In my spare time, I like to write short stories of speculative fiction, horror, and science fiction.
These are some of my recently published stories:
- The Death Notice – in the Galway Review.
- The Angel – in the Del Sol SF Review.
- A Sense of Closure in the Chamber Magazine.
Read on for the full text of the Angel.
They call us angels because we help fix broken people. It’s hard work to go inside someone’s head, live there for a month, try and pull them back from the dark side and put them on a better path. That first week is the most difficult, when their mind is still strong and you are trying to uproot everything. Synapses splintered by trauma and a life of crime, they are hard-wired for badness. We angels, we get in there and we put it back together. We unbreak the broken connections, awaken their buried consciences, and set them on a better path.
It almost always works but that first week or so is like playing with gelignite on a warm day.
If you ask me why I became an angel, there are two versions of that story: the public one and the private one. The public one you probably already know.
My name is Soren and my daughter’s name was Amelia. You remember now, don’t you? You remember how Amelia was on her way home from school when a car pulled up alongside her. You remember how she got dragged into that car and never came home. You remember the man who did it, how he had killed five times before. You remember what he did to her, to all of them. You remember the trial, how I asked the judge not to hang him because I believed in forgiveness, because I believed everybody deserved a second chance. Even the judge wouldn’t listen. You remember Amelia was just fourteen years old.
That man – I can’t bring myself to say his name – is in prison now for life. His home is a small cell in a high-security sex offender’s prison. His life, so far as I can tell, is not so bad. He gets exercise, and books, has a TV, and use of a games console in his room. He’s allowed visitors, though nobody ever comes. He’s unrepentant still, used up every appeal he had, denies it still. DNA is not in the habit of telling lies though.
It’s been seven years now and I’ve been busy. For the first year, I campaigned against the death penalty, eventually had his sentence commuted to just life prison.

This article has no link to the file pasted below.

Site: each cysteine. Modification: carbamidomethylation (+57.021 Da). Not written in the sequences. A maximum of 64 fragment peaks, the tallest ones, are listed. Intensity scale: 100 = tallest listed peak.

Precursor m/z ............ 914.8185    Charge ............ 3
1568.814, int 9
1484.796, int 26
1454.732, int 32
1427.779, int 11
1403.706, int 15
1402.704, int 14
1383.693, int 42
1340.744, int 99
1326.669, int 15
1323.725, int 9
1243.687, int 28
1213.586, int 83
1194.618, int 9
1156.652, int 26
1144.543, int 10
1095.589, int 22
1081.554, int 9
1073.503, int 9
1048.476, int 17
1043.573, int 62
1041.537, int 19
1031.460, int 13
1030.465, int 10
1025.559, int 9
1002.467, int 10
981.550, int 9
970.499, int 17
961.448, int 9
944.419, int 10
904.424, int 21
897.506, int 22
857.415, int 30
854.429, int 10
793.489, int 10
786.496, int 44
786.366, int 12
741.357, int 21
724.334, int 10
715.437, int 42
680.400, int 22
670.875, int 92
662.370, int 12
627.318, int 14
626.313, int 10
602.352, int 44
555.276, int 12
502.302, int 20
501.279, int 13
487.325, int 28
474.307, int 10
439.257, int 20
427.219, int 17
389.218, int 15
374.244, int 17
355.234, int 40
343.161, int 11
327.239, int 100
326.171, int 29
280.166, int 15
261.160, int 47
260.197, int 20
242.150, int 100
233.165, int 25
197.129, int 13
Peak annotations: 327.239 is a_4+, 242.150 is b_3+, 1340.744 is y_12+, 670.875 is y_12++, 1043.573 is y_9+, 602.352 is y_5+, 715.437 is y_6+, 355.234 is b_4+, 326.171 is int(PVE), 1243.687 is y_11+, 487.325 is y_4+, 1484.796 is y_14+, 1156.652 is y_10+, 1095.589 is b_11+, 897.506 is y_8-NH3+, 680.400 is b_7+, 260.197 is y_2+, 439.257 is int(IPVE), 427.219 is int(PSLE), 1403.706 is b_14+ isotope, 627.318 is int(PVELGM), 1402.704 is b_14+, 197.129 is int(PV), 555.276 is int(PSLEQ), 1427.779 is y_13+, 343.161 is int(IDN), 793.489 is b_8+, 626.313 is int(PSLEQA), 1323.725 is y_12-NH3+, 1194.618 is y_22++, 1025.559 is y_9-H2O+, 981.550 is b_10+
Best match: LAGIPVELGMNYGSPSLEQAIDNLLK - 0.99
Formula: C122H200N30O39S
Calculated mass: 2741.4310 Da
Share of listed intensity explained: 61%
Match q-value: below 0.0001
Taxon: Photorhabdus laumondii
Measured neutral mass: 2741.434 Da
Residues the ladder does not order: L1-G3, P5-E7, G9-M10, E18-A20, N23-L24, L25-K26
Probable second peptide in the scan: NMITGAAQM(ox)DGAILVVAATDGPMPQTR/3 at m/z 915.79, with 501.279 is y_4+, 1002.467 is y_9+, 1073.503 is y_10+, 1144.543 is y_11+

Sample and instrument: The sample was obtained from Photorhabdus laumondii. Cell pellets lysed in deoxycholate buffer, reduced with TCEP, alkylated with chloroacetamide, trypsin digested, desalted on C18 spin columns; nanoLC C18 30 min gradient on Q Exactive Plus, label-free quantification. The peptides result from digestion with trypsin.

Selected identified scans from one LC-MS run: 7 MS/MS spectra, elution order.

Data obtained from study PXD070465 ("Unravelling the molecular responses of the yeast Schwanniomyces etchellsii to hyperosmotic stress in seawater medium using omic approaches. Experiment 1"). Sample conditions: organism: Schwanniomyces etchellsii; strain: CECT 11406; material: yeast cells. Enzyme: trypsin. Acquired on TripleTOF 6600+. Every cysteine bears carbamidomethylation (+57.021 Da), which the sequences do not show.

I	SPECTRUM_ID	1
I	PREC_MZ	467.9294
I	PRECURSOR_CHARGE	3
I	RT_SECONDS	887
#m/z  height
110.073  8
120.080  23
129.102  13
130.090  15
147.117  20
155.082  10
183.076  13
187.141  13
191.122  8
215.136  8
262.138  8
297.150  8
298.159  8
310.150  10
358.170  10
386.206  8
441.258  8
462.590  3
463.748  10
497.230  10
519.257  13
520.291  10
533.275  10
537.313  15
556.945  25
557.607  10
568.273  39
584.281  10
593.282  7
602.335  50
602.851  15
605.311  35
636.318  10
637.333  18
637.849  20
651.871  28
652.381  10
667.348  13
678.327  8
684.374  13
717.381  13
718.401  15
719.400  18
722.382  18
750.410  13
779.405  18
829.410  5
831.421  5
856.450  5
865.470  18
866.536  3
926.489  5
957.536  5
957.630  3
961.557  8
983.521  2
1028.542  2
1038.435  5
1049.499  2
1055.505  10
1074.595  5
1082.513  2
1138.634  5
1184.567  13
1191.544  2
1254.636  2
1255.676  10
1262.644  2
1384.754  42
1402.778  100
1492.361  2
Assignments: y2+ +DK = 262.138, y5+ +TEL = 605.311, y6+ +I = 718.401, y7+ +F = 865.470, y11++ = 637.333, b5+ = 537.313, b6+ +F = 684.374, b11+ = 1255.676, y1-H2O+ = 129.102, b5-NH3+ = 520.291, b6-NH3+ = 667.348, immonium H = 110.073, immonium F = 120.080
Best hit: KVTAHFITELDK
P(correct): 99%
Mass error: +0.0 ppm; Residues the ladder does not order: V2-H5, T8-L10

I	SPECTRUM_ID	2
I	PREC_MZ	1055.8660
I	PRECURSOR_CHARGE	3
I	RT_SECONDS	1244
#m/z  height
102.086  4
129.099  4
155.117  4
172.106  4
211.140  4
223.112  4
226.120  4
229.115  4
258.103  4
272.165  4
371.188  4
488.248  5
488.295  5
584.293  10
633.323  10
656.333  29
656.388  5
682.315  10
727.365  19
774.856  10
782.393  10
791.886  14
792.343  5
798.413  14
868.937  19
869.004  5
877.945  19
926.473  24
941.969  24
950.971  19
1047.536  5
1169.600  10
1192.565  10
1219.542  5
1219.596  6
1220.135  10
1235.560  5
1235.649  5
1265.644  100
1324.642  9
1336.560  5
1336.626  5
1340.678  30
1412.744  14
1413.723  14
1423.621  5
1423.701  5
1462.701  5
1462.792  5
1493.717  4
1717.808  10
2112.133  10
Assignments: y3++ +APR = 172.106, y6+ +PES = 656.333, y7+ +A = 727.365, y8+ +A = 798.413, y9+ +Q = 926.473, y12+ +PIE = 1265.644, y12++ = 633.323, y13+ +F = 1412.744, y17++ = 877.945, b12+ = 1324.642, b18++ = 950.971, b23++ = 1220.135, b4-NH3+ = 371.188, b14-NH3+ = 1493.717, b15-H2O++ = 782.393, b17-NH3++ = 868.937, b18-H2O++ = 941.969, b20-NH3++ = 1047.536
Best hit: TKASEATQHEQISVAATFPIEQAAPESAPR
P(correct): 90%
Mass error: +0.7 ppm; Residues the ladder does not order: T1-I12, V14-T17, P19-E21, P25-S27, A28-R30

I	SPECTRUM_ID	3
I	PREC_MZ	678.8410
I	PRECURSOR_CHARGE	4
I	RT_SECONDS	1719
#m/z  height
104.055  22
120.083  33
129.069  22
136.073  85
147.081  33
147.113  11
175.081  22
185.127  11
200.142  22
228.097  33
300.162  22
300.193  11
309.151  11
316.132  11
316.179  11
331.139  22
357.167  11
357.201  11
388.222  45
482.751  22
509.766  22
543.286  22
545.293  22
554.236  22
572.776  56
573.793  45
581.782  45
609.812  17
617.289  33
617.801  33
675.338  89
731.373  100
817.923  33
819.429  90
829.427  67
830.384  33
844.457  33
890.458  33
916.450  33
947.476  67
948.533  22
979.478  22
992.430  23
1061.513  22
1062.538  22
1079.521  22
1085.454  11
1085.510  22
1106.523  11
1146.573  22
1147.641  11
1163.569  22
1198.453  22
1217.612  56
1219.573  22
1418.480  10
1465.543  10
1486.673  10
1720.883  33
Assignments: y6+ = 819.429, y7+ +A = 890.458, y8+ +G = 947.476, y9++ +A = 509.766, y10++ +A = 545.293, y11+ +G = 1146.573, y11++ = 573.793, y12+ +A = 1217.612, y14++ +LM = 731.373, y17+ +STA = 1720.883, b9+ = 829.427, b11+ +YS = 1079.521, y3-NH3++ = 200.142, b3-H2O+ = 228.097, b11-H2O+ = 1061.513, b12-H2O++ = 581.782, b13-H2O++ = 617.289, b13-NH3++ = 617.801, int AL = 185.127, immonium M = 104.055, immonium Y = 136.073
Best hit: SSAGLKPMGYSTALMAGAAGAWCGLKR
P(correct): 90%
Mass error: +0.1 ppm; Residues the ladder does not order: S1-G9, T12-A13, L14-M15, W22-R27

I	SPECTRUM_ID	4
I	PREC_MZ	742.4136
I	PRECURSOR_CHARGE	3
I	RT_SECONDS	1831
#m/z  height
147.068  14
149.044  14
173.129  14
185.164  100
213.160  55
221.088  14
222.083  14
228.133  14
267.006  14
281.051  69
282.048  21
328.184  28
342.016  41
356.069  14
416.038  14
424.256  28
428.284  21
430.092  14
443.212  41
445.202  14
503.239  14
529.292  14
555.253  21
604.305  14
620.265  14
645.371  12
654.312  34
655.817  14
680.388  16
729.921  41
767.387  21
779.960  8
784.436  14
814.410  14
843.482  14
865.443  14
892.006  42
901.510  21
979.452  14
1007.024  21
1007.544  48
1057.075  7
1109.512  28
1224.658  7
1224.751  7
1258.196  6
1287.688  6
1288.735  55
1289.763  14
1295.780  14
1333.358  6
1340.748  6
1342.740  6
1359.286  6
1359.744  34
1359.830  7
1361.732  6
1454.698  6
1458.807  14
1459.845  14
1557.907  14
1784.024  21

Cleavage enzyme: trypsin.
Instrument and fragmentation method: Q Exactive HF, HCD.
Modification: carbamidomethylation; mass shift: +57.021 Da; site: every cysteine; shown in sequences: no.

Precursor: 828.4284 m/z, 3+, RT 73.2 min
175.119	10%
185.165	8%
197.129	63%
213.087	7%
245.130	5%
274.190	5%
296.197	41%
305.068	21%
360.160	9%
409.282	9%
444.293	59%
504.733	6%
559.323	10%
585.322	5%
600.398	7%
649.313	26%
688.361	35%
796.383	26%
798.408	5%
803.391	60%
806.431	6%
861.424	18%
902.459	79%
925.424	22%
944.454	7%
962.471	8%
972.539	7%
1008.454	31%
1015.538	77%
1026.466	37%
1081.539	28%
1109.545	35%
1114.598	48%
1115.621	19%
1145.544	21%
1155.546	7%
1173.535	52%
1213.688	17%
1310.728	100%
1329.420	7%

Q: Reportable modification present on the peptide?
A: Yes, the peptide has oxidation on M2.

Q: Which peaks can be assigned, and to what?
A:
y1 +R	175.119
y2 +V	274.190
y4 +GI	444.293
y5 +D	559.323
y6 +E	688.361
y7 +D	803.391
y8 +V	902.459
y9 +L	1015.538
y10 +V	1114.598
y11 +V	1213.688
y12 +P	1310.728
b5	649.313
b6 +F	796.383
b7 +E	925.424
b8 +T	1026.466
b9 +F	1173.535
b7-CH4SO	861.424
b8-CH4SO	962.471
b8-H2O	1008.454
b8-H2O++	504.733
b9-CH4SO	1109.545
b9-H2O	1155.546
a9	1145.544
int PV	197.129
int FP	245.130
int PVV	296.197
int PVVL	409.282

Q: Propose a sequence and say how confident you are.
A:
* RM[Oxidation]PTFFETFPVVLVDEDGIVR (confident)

And then the angel programme came along. For as long as we can remember, we have been trying to fix bad people. We lock them up, we talk to them, and we try to convince them of the error of their ways. We call it rehabilitation. Sometimes it works, lots of times it doesn’t.
An angel is different. You strap the criminal down, you anaesthetise him. The angel lies unconscious by his side – both hooked up to a machine I don’t understand. You share their minds. The angel stays put, comatose, his consciousness now transplanted into the other mind. He gets to work, unbreaking things, rewiring, resetting, reconstructing the conscience, helping build self-awareness. The first week – like I already said – that’s the hard bit. Badness has a lot of fight about it; it doesn’t give up too easily. We stay in there six weeks, maybe seven. If by the fourteenth day, we’ve made no progress, we pull the plug. Some types of evil can’t be cured.
I’ve done it seven times now, only failed twice. That’s five less hardened criminals around, each now a little bit more ready to become constructive members of society. It’s rare for them to reoffend after an angel gets involved. I’m going in now for my eighth time, my first time ever with a sex offender. He’s on structured release near the end of a twenty-year sentence, says he will do anything to get back on the straight and narrow.
I’m lying on a hospital bed now. The anaesthetist is standing over me. He tells me to count to ten. One, two … for the first time, I’m smiling as I go under … three, four, five … this is my private story … six, seven … I’m coming for you … eight, nine, ten … I wake up in another man’s brain.
It’s a strange feeling to come to inside another man’s consciousness. It’s jarring at first, seeing the same thing from two different perspectives. Every thought seems split, you feel as if you’re seeing double even though the world is crystal clear. You hear familiar voices as unfamiliar; every day smells rendered a tiny bit askew.
It’s one of the first questions imaginative kids ask – does every person see colour in the same way? Is your version of blue the same as mine, or is it closer to green? Is the word just an attachment to an uncertain shade that every individual sees differently? Your mind tells you that you see through your eyes but going inside somebody else tells you differently, almost as if you can feel the light hitting the rods and cones.
The dreadful disorientation doesn’t last too long, the mind accepting the presence of the other, almost as if it was the most natural thing in the world.